Judg 10:6-16:31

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Home > Old Testament > Judges > Chapters 10b-16 / Verses 10:6-16:31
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Relationship to Judges. The relationship of Chapters 10-16 to the rest of Judges is discussed at Judges.

Story. Chapters 10-16 consist of an introductory episode, two major episodes, and a brief mention of three of the six "minor judges."

  • Judg 10:6-18: The Lord. In this brief introductory episode, the Lord announces that he will no longer deliver Israel, but then Israel repents.
  • Judg 11:1-12:7: Jephthah. The fifth of the six major episodes in the development section of Chapters 3-16 presents Jephthah, an outcast brigand whose deliverance of Israel is followed by no rest.
  • Judg 12:8-15: Three minor judges. The judgeship of Ibzan, Elon and Abdon are briefly mentioned.
  • Judg 13:1-16:31: Samson. The last of the six major episodes in the development section of Chapters 3-16 portrays Israel as weak. This is epitomized by Delilah, a foreign woman, who is able to destroy Samson, the greatest physical hero in Israelite history.

Message. Themes, symbols, and doctrinal points emphasized in Judges 10-16 include:


This section is for detailed discussion such as the meaning of a symbol, how a doctrinal point is developed throughout a passage, or insights that can be further developed in the future. Contributions may range from polished paragraphs down to a single bullet point. The focus, however, should always be on understanding the scriptural text consistent with LDS doctrine. Click the "edit" link to edit or add content to this section. →

  • Judg 13:19: Rock. The Anchor Bible translates this verse, based on various ancient manuscripts, as follows: "So Manoah took the kid and the grain offering and went up to the rock, to Yawhew, making ready for Yahweh, the wonder worker." This translation suggests a reference to Deut 32:4ff where God (Yahweh) is described as a rock.
  • Judg 14:4. As we read later on about Samson and about the things that he does, one may wonder why the Lord gives Samson power. Samsons later actions, like his decision here, do not suggest that he is righteous. This verse may answer to some degree those questions. One way to read this verse is that it is saying that the Lord allowed Samson to do what was wrong (marry a Philistine) because the Lord was looking for an opportunity to free Israel from Philistine dominion.
  • Judg 14:19: Did the Lord approve Samson's killing? How should the Spirit of the Lord coming upon Samson be interpreted? One view is that God is using Samson to show the Philistines his power. However, this does not address the following theological question: is God supporting Samson's seemingly selfish desire to settle a wager in verses 12-13? If so, this would seem to contradict the notion in D&C 121:37 that one cannot use God's power to do evil.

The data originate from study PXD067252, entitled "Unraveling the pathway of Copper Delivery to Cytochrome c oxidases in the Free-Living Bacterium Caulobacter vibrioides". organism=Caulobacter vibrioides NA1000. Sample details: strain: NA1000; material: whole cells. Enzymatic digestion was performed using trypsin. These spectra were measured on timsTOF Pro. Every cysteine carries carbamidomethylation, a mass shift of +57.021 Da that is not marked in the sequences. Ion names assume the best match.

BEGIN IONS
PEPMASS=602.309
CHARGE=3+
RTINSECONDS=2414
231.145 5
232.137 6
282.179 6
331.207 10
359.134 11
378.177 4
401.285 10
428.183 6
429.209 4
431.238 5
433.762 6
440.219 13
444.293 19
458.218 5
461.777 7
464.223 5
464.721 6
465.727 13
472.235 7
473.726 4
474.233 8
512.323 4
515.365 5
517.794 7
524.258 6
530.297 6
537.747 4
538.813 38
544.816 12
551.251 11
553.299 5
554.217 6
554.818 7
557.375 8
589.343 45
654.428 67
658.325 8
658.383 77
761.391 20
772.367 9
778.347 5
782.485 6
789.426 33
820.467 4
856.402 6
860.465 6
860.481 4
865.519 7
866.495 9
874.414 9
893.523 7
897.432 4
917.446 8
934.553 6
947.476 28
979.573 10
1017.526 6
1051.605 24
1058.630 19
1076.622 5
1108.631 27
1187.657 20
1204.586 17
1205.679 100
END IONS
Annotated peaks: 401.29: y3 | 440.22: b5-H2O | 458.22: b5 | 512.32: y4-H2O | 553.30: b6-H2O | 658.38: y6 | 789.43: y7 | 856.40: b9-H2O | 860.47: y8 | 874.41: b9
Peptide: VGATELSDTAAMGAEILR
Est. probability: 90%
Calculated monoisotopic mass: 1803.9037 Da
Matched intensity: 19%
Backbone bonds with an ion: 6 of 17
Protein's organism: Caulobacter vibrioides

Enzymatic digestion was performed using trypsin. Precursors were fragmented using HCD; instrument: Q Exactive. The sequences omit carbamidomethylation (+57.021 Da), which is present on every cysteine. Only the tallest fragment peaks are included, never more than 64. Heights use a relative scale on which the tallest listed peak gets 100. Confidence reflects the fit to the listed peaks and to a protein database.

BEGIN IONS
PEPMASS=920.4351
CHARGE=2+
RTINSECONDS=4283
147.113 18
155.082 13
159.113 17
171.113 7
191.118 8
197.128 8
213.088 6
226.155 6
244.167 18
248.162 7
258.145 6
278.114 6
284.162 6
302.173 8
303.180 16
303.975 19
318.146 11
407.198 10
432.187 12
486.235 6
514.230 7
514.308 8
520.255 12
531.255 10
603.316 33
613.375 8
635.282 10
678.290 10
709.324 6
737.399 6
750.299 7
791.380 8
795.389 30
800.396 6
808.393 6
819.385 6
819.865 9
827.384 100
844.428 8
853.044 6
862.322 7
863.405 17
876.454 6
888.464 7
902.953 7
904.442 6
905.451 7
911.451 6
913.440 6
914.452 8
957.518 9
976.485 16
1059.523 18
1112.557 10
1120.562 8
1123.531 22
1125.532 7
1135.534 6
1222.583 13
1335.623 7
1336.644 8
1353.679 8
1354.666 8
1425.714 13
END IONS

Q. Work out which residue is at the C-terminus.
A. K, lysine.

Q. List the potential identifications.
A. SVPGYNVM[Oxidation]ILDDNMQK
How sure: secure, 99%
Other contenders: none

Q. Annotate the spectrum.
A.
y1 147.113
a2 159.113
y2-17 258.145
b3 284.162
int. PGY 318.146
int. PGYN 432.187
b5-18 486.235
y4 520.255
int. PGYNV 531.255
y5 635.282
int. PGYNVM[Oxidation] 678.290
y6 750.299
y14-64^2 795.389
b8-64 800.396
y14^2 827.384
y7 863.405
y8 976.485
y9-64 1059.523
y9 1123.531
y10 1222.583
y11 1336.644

One possible way to resolve the tension just described is to take an approach similar to that suggested for Ex 7:3 in understanding how God hardens Pharaoh's heart. The phraseology here may simply be reflecting the ancient Hebrew view that God is in control of all events. A criticism of this view is that it seems to trivialize the wording of the scriptural text.
Another approach for resolving the above tension is to view God as honoring the covenant made with Samson's parents in Judg 13:5. On this view, the Lord's Spirit coming upon Samson should be interpreted as God honoring the covenant to give Samson strength as long as he does not cut his hair (the covenant would then be interpreted as unconditional in the sense of giving Samson strength regardless of whether he chooses to use that strength for good or evil).
Also see the discussion page for more discussion and links.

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Prompts for life application[edit]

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Prompts for further study[edit]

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  • Judg 14:19: The Spirit of the Lord came upon him. What does the phrase "the Spirit of the Lord came upon him [Samson]" mean? Does it imply that the Lord approved of his actions in killing 30 men in Ashkelon to settle his wager?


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Footnotes are not required but are encouraged for factual assertions that average readers cannot easily evaluate for themselves (such as the date of King Solomon’s death or the nuanced definition of a Greek word). In contrast, insights rarely benefit from footnoting, and the focus of this page should always remain on the scriptures themselves rather than what someone has said about them. Links are actively encouraged on all sections of this page, and links to authoritative sources (such as Strong's Bible Concordance or the Joseph Smith Papers) are preferable to footnotes.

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